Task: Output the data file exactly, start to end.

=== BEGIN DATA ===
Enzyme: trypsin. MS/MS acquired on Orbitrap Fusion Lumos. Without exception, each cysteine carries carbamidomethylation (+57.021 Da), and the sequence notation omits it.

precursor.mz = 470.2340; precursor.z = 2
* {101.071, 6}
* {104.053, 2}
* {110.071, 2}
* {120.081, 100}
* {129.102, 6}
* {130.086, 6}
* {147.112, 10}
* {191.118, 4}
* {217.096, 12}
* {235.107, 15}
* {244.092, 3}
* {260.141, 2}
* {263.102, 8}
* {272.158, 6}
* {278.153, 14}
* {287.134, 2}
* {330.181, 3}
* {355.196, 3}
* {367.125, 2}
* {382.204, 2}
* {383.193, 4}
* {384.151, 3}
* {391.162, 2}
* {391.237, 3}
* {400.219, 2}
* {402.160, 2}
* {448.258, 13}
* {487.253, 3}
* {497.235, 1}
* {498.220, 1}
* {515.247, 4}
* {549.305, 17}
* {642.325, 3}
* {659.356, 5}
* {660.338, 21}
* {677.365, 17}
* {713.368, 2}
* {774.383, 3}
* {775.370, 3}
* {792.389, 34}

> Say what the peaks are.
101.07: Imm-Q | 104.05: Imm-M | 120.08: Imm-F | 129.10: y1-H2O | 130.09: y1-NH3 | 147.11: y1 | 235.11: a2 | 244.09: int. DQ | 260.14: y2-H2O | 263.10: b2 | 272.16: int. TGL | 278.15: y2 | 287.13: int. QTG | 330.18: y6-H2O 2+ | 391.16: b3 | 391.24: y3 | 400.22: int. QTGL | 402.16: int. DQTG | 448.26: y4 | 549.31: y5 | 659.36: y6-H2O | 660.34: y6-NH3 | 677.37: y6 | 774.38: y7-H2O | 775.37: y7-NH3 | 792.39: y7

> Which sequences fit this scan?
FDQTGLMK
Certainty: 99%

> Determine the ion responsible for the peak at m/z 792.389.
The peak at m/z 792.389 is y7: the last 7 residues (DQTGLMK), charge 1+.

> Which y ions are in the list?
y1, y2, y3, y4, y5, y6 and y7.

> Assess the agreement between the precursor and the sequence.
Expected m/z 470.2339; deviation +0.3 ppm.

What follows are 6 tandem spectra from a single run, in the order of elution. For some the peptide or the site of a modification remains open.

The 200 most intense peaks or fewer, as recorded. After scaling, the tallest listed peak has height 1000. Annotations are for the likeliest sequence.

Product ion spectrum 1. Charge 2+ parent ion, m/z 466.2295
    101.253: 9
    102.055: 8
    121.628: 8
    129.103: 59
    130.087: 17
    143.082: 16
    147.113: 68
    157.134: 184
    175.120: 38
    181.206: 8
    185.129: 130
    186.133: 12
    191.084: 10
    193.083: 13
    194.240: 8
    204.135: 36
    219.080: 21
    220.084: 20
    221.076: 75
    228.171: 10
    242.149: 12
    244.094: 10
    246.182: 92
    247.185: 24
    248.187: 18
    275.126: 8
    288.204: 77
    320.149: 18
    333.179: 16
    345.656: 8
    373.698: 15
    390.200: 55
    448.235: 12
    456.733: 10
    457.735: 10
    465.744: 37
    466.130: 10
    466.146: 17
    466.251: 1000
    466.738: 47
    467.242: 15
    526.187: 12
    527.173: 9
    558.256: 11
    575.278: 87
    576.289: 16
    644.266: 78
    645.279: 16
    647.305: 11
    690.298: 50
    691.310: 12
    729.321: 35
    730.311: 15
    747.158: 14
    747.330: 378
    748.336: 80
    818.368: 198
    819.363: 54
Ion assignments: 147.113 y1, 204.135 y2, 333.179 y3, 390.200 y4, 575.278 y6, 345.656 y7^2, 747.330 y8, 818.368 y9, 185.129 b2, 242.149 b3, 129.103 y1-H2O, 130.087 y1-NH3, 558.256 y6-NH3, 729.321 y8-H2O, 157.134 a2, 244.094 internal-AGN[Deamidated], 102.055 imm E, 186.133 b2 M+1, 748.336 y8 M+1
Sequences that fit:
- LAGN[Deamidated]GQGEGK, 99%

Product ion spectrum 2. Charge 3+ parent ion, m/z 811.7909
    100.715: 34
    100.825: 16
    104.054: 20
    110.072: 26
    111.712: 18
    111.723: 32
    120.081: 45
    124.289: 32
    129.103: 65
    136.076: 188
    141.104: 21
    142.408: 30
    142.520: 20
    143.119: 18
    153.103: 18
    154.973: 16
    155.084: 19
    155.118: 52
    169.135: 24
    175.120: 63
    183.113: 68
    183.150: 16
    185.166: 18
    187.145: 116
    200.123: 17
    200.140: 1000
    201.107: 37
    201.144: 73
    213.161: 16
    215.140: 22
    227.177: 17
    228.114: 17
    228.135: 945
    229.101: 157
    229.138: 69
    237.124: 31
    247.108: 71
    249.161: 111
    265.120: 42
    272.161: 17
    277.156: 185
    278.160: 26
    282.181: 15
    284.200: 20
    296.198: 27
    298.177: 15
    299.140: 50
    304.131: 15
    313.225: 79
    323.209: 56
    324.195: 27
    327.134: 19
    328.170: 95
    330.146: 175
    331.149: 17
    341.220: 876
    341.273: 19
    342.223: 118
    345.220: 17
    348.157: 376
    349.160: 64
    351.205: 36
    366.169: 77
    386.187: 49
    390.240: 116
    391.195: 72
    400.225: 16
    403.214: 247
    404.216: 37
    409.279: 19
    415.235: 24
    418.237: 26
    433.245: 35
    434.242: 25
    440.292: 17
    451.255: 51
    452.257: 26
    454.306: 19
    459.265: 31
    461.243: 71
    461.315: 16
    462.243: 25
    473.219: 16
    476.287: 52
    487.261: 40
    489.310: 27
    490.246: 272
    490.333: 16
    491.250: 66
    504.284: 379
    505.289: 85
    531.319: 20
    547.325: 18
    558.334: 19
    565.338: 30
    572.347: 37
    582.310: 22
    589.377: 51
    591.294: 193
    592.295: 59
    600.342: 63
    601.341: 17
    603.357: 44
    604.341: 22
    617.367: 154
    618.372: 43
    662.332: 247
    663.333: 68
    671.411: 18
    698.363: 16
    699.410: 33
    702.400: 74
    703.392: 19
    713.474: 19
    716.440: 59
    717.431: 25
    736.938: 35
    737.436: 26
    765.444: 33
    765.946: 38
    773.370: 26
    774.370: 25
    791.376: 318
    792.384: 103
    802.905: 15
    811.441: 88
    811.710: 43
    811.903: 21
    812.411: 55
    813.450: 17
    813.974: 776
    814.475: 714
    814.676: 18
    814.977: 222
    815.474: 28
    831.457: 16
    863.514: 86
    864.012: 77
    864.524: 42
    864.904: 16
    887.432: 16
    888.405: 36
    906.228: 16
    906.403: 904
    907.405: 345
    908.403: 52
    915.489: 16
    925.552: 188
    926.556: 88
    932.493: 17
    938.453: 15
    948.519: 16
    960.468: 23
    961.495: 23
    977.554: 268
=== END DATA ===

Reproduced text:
Enzyme: trypsin. MS/MS acquired on Orbitrap Fusion Lumos. Without exception, each cysteine carries carbamidomethylation (+57.021 Da), and the sequence notation omits it.

precursor.mz = 470.2340; precursor.z = 2
* {101.071, 6}
* {104.053, 2}
* {110.071, 2}
* {120.081, 100}
* {129.102, 6}
* {130.086, 6}
* {147.112, 10}
* {191.118, 4}
* {217.096, 12}
* {235.107, 15}
* {244.092, 3}
* {260.141, 2}
* {263.102, 8}
* {272.158, 6}
* {278.153, 14}
* {287.134, 2}
* {330.181, 3}
* {355.196, 3}
* {367.125, 2}
* {382.204, 2}
* {383.193, 4}
* {384.151, 3}
* {391.162, 2}
* {391.237, 3}
* {400.219, 2}
* {402.160, 2}
* {448.258, 13}
* {487.253, 3}
* {497.235, 1}
* {498.220, 1}
* {515.247, 4}
* {549.305, 17}
* {642.325, 3}
* {659.356, 5}
* {660.338, 21}
* {677.365, 17}
* {713.368, 2}
* {774.383, 3}
* {775.370, 3}
* {792.389, 34}

> Say what the peaks are.
101.07: Imm-Q | 104.05: Imm-M | 120.08: Imm-F | 129.10: y1-H2O | 130.09: y1-NH3 | 147.11: y1 | 235.11: a2 | 244.09: int. DQ | 260.14: y2-H2O | 263.10: b2 | 272.16: int. TGL | 278.15: y2 | 287.13: int. QTG | 330.18: y6-H2O 2+ | 391.16: b3 | 391.24: y3 | 400.22: int. QTGL | 402.16: int. DQTG | 448.26: y4 | 549.31: y5 | 659.36: y6-H2O | 660.34: y6-NH3 | 677.37: y6 | 774.38: y7-H2O | 775.37: y7-NH3 | 792.39: y7

> Which sequences fit this scan?
FDQTGLMK
Certainty: 99%

> Determine the ion responsible for the peak at m/z 792.389.
The peak at m/z 792.389 is y7: the last 7 residues (DQTGLMK), charge 1+.

> Which y ions are in the list?
y1, y2, y3, y4, y5, y6 and y7.

> Assess the agreement between the precursor and the sequence.
Expected m/z 470.2339; deviation +0.3 ppm.

What follows are 6 tandem spectra from a single run, in the order of elution. For some the peptide or the site of a modification remains open.

The 200 most intense peaks or fewer, as recorded. After scaling, the tallest listed peak has height 1000. Annotations are for the likeliest sequence.

Product ion spectrum 1. Charge 2+ parent ion, m/z 466.2295
    101.253: 9
    102.055: 8
    121.628: 8
    129.103: 59
    130.087: 17
    143.082: 16
    147.113: 68
    157.134: 184
    175.120: 38
    181.206: 8
    185.129: 130
    186.133: 12
    191.084: 10
    193.083: 13
    194.240: 8
    204.135: 36
    219.080: 21
    220.084: 20
    221.076: 75
    228.171: 10
    242.149: 12
    244.094: 10
    246.182: 92
    247.185: 24
    248.187: 18
    275.126: 8
    288.204: 77
    320.149: 18
    333.179: 16
    345.656: 8
    373.698: 15
    390.200: 55
    448.235: 12
    456.733: 10
    457.735: 10
    465.744: 37
    466.130: 10
    466.146: 17
    466.251: 1000
    466.738: 47
    467.242: 15
    526.187: 12
    527.173: 9
    558.256: 11
    575.278: 87
    576.289: 16
    644.266: 78
    645.279: 16
    647.305: 11
    690.298: 50
    691.310: 12
    729.321: 35
    730.311: 15
    747.158: 14
    747.330: 378
    748.336: 80
    818.368: 198
    819.363: 54
Ion assignments: 147.113 y1, 204.135 y2, 333.179 y3, 390.200 y4, 575.278 y6, 345.656 y7^2, 747.330 y8, 818.368 y9, 185.129 b2, 242.149 b3, 129.103 y1-H2O, 130.087 y1-NH3, 558.256 y6-NH3, 729.321 y8-H2O, 157.134 a2, 244.094 internal-AGN[Deamidated], 102.055 imm E, 186.133 b2 M+1, 748.336 y8 M+1
Sequences that fit:
- LAGN[Deamidated]GQGEGK, 99%

Product ion spectrum 2. Charge 3+ parent ion, m/z 811.7909
    100.715: 34
    100.825: 16
    104.054: 20
    110.072: 26
    111.712: 18
    111.723: 32
    120.081: 45
    124.289: 32
    129.103: 65
    136.076: 188
    141.104: 21
    142.408: 30
    142.520: 20
    143.119: 18
    153.103: 18
    154.973: 16
    155.084: 19
    155.118: 52
    169.135: 24
    175.120: 63
    183.113: 68
    183.150: 16
    185.166: 18
    187.145: 116
    200.123: 17
    200.140: 1000
    201.107: 37
    201.144: 73
    213.161: 16
    215.140: 22
    227.177: 17
    228.114: 17
    228.135: 945
    229.101: 157
    229.138: 69
    237.124: 31
    247.108: 71
    249.161: 111
    265.120: 42
    272.161: 17
    277.156: 185
    278.160: 26
    282.181: 15
    284.200: 20
    296.198: 27
    298.177: 15
    299.140: 50
    304.131: 15
    313.225: 79
    323.209: 56
    324.195: 27
    327.134: 19
    328.170: 95
    330.146: 175
    331.149: 17
    341.220: 876
    341.273: 19
    342.223: 118
    345.220: 17
    348.157: 376
    349.160: 64
    351.205: 36
    366.169: 77
    386.187: 49
    390.240: 116
    391.195: 72
    400.225: 16
    403.214: 247
    404.216: 37
    409.279: 19
    415.235: 24
    418.237: 26
    433.245: 35
    434.242: 25
    440.292: 17
    451.255: 51
    452.257: 26
    454.306: 19
    459.265: 31
    461.243: 71
    461.315: 16
    462.243: 25
    473.219: 16
    476.287: 52
    487.261: 40
    489.310: 27
    490.246: 272
    490.333: 16
    491.250: 66
    504.284: 379
    505.289: 85
    531.319: 20
    547.325: 18
    558.334: 19
    565.338: 30
    572.347: 37
    582.310: 22
    589.377: 51
    591.294: 193
    592.295: 59
    600.342: 63
    601.341: 17
    603.357: 44
    604.341: 22
    617.367: 154
    618.372: 43
    662.332: 247
    663.333: 68
    671.411: 18
    698.363: 16
    699.410: 33
    702.400: 74
    703.392: 19
    713.474: 19
    716.440: 59
    717.431: 25
    736.938: 35
    737.436: 26
    765.444: 33
    765.946: 38
    773.370: 26
    774.370: 25
    791.376: 318
    792.384: 103
    802.905: 15
    811.441: 88
    811.710: 43
    811.903: 21
    812.411: 55
    813.450: 17
    813.974: 776
    814.475: 714
    814.676: 18
    814.977: 222
    815.474: 28
    831.457: 16
    863.514: 86
    864.012: 77
    864.524: 42
    864.904: 16
    887.432: 16
    888.405: 36
    906.228: 16
    906.403: 904
    907.405: 345
    908.403: 52
    915.489: 16
    925.552: 188
    926.556: 88
    932.493: 17
    938.453: 15
    948.519: 16
    960.468: 23
    961.495: 23
    977.554: 268